Many more Americans filed new unemployment claims last week than during the previous week, as a resurgence in COVID-19 cases heading into the winter led to more business-constraining social distancing restrictions and pushed more people out of work.
The Department of Labor released its weekly report on new jobless claims Thursday morning at 8:30 a.m. ET. Here were the main results in the report, compared to consensus estimates compiled by Bloomberg:
Initial jobless claims, week ended Dec. 5: 853,000 vs. 725,000 expected and a revised 716,000 during the prior week
Continuing claims, week ended Nov. 28: 5.757 million vs. 5.210 million expected and a revised 5.527 million during the prior week
Thursday’s report ended a seven-week streak during which new jobless claims held below 800,000. New weekly claims are now about four times greater than they were before the pandemic, when they were averaging about 200,000 per week. Still, they are down from a pandemic-era high of nearly 6.9 million in late March.
Jobless claims rose more than anticipated after a brief dip during the previous week. Many economists chalked up the end of November’s greater-than-anticipated improvement in new weekly jobless claims to a technical quirk with adjusting for the Thanksgiving holiday, rather than the start of a sustained trend lower in new claims. In the first five days of December alone, new COVID-19 cases totaled 1 million in the U.S., and additional restrictions across numerous states came into play.
“Filings reversed course last week and surged to the highest level since September,” Rubeela Farooqi, chief U.S. economist for High Frequency Economics, said in an email Thursday. “The prior week’s data were likely distorted by seasonal adjustment issues around the Thanksgiving holiday while the latest data are probably better capturing a deteriorating trend. A health crisis that is likely to worsen after the upcoming holiday is a warning signal for the labor market. Widening virus containment measures are likely to restrict activity more widely and the hit to incomes from related job losses will be compounded by expiring government support measures.”
Continuing jobless claims, meanwhile, unexpectedly rose last week, though the metric has still made strides from its pandemic-era high of nearly 25 million in May.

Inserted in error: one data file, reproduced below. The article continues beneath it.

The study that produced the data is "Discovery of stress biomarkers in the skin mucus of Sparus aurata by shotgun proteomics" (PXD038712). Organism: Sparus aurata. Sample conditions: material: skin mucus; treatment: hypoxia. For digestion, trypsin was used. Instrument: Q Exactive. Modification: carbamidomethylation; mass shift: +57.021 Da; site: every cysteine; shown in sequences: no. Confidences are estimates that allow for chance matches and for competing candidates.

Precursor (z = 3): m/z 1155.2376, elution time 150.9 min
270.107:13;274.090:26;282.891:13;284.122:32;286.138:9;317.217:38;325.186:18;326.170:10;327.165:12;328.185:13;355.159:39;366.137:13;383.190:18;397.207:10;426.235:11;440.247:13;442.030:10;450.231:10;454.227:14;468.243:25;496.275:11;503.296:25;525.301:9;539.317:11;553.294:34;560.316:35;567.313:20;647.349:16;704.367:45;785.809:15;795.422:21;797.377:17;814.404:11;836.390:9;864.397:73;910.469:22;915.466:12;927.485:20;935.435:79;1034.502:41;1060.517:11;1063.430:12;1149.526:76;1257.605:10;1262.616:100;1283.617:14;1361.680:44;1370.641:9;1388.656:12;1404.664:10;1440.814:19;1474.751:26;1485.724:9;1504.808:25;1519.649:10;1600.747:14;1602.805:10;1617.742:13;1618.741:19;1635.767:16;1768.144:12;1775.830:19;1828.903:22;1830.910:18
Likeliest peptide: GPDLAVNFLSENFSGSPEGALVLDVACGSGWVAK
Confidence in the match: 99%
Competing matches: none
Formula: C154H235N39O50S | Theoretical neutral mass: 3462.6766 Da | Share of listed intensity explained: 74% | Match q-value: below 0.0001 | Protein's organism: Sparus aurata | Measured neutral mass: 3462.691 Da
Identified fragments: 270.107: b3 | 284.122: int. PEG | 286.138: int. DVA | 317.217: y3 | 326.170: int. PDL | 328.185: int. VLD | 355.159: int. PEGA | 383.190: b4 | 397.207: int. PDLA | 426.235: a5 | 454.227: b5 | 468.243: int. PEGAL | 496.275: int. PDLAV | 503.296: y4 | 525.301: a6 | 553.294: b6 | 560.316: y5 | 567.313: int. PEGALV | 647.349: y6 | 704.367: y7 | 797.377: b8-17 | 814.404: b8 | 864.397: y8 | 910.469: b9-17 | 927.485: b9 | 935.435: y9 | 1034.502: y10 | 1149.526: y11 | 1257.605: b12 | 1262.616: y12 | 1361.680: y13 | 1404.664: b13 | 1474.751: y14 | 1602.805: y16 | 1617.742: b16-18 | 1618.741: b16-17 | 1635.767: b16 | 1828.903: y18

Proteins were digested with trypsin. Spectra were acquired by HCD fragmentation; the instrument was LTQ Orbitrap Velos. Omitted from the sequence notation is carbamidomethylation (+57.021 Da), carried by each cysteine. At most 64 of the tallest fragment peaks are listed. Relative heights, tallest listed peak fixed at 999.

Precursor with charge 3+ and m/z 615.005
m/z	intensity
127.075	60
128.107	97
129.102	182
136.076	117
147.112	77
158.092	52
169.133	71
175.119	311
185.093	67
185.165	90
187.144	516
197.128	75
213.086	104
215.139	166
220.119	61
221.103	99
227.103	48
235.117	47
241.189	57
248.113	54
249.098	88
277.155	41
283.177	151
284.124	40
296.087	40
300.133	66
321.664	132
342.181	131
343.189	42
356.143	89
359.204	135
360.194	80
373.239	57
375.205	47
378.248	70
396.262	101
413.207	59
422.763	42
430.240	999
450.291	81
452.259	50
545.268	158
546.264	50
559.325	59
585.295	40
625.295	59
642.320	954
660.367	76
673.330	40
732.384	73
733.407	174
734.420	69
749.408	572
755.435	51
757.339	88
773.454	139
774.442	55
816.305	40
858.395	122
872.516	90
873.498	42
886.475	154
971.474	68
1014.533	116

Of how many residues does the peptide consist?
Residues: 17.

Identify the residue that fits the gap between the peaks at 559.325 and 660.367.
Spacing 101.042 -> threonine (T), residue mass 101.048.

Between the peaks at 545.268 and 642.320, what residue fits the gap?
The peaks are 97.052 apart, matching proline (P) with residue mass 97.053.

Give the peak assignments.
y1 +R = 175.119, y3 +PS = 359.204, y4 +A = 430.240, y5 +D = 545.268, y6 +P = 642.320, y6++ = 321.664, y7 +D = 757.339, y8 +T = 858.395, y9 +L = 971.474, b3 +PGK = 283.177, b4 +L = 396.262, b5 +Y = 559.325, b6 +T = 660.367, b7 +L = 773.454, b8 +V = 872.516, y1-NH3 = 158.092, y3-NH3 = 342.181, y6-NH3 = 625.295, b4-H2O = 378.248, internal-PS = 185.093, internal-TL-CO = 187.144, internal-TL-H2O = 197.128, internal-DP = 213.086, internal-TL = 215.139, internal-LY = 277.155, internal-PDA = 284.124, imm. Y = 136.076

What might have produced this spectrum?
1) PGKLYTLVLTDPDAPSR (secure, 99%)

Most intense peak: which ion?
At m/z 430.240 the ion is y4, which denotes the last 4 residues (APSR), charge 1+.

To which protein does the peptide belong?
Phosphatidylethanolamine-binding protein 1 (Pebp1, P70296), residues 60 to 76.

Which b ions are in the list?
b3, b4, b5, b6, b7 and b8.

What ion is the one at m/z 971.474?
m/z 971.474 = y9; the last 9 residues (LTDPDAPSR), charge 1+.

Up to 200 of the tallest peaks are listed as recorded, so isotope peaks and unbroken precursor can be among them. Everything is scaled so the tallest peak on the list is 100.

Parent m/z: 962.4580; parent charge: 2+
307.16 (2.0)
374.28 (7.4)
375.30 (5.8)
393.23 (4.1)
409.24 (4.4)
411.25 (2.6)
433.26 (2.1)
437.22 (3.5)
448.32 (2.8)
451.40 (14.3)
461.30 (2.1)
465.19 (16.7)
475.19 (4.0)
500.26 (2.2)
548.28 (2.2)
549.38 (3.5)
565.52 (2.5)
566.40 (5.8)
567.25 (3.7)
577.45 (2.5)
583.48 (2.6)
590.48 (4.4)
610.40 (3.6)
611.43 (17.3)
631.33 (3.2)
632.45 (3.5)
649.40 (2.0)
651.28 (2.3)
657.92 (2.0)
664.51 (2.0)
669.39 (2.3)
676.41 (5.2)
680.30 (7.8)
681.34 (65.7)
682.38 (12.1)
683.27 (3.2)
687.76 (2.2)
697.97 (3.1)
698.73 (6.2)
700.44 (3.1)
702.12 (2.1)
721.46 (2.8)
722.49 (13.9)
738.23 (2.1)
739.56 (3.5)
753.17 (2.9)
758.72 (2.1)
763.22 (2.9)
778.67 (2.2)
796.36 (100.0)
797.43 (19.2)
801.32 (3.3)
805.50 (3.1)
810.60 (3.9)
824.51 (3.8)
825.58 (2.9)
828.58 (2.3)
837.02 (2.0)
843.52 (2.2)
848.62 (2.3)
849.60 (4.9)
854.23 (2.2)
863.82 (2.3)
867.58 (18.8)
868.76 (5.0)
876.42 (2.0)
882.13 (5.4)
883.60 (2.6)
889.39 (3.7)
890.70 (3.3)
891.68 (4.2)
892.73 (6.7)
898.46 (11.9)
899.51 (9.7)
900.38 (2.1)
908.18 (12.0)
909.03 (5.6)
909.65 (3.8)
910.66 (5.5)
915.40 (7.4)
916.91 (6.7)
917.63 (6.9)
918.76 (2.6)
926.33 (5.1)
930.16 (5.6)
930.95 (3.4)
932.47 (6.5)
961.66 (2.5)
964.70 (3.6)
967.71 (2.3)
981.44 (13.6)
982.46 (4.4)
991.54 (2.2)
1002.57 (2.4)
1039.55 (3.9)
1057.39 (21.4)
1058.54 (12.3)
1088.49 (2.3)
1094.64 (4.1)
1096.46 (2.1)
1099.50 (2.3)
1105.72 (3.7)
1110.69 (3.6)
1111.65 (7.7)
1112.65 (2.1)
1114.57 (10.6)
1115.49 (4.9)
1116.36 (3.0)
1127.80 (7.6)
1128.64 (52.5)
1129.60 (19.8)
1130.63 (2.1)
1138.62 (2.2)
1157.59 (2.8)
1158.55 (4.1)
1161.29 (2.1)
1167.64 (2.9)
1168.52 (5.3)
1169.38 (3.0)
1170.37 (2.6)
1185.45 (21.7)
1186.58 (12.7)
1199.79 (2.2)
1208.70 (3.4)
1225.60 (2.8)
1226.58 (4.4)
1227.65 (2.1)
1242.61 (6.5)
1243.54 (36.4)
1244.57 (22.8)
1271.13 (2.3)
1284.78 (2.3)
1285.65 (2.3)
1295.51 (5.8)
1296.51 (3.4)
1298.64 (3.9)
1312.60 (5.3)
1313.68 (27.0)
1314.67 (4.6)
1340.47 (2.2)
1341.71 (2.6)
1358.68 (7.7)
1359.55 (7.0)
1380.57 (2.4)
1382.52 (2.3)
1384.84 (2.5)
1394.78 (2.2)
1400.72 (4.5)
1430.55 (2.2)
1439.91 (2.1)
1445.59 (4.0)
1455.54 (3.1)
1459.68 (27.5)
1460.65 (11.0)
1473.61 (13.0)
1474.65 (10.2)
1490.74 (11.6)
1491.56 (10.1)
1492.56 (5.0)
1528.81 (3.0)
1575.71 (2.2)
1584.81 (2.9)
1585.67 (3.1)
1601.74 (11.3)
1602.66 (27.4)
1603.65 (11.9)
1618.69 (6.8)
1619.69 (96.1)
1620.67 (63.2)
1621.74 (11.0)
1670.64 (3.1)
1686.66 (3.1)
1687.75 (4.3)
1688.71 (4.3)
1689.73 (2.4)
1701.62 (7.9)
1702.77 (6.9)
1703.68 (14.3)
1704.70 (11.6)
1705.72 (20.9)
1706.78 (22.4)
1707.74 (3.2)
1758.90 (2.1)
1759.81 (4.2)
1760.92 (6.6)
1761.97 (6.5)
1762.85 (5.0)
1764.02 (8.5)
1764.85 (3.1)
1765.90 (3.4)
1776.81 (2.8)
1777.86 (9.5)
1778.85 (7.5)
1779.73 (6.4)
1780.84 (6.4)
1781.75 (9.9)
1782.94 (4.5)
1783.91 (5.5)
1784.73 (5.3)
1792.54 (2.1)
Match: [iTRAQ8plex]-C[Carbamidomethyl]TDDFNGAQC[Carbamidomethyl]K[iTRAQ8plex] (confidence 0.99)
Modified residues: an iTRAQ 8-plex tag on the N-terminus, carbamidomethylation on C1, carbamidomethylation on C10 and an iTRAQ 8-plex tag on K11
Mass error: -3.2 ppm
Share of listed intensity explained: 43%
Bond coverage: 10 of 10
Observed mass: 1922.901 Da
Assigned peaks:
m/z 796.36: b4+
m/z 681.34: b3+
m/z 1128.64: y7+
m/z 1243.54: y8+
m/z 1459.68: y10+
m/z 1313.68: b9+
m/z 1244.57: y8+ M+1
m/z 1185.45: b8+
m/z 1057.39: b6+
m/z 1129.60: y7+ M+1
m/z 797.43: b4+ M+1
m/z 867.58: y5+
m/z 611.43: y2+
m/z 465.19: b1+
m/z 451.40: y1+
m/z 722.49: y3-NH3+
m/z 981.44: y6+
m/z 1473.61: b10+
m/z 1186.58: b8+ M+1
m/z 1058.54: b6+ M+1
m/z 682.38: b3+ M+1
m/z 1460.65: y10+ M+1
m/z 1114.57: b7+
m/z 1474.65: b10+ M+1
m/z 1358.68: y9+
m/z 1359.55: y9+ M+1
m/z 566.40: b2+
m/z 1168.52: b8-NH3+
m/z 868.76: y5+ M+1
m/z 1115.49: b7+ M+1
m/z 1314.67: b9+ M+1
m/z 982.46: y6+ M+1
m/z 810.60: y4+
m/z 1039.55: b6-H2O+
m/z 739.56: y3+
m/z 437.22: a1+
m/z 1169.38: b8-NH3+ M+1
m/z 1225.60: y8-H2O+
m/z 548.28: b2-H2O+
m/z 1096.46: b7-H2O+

The number of Americans joining longer-term federal unemployment programs decreased slightly, according to the latest data. Individuals in the Pandemic Emergency Unemployment Compensation program, which offers individuals an additional 13 weeks worth of benefits after they use up their allotted six months of continuing benefits, fell by about 36,000, according to Thursday’s report. The number of Americans collecting benefits via the Pandemic Unemployment Assistance program, which offers benefits to gig and self-employed workers who do not qualify for regular state programs, declined by more than 300,000 to 8.56 million. And overall, about 19 million Americans were claiming unemployment benefits of some form, for a decrease of about 1 million from the previous week.
However, the additional federal unemployment programs are slated to expire by the end of the month, since they were authorized by Congress’ Coronavirus Aid, Relief, and Economic Security (CARES) Act back in the spring and have not yet been renewed. A bipartisan group of lawmakers unveiled a $908 billion new stimulus proposal last week, which would include enhanced federal jobless benefits of $300 per week — or half the amount offered in the original CARES Act — and an extension of pandemic-era unemployment insurance programs.
Treasury Secretary Steven Mnuchin also said Tuesday he presented a separate $916 billion proposal to House Speaker Nancy Pelosi, which would also extend the unemployment programs but exclude weekly enhanced unemployment benefits.
Emily McCormick is a reporter for Yahoo Finance. Follow her on Twitter: @emily_mcck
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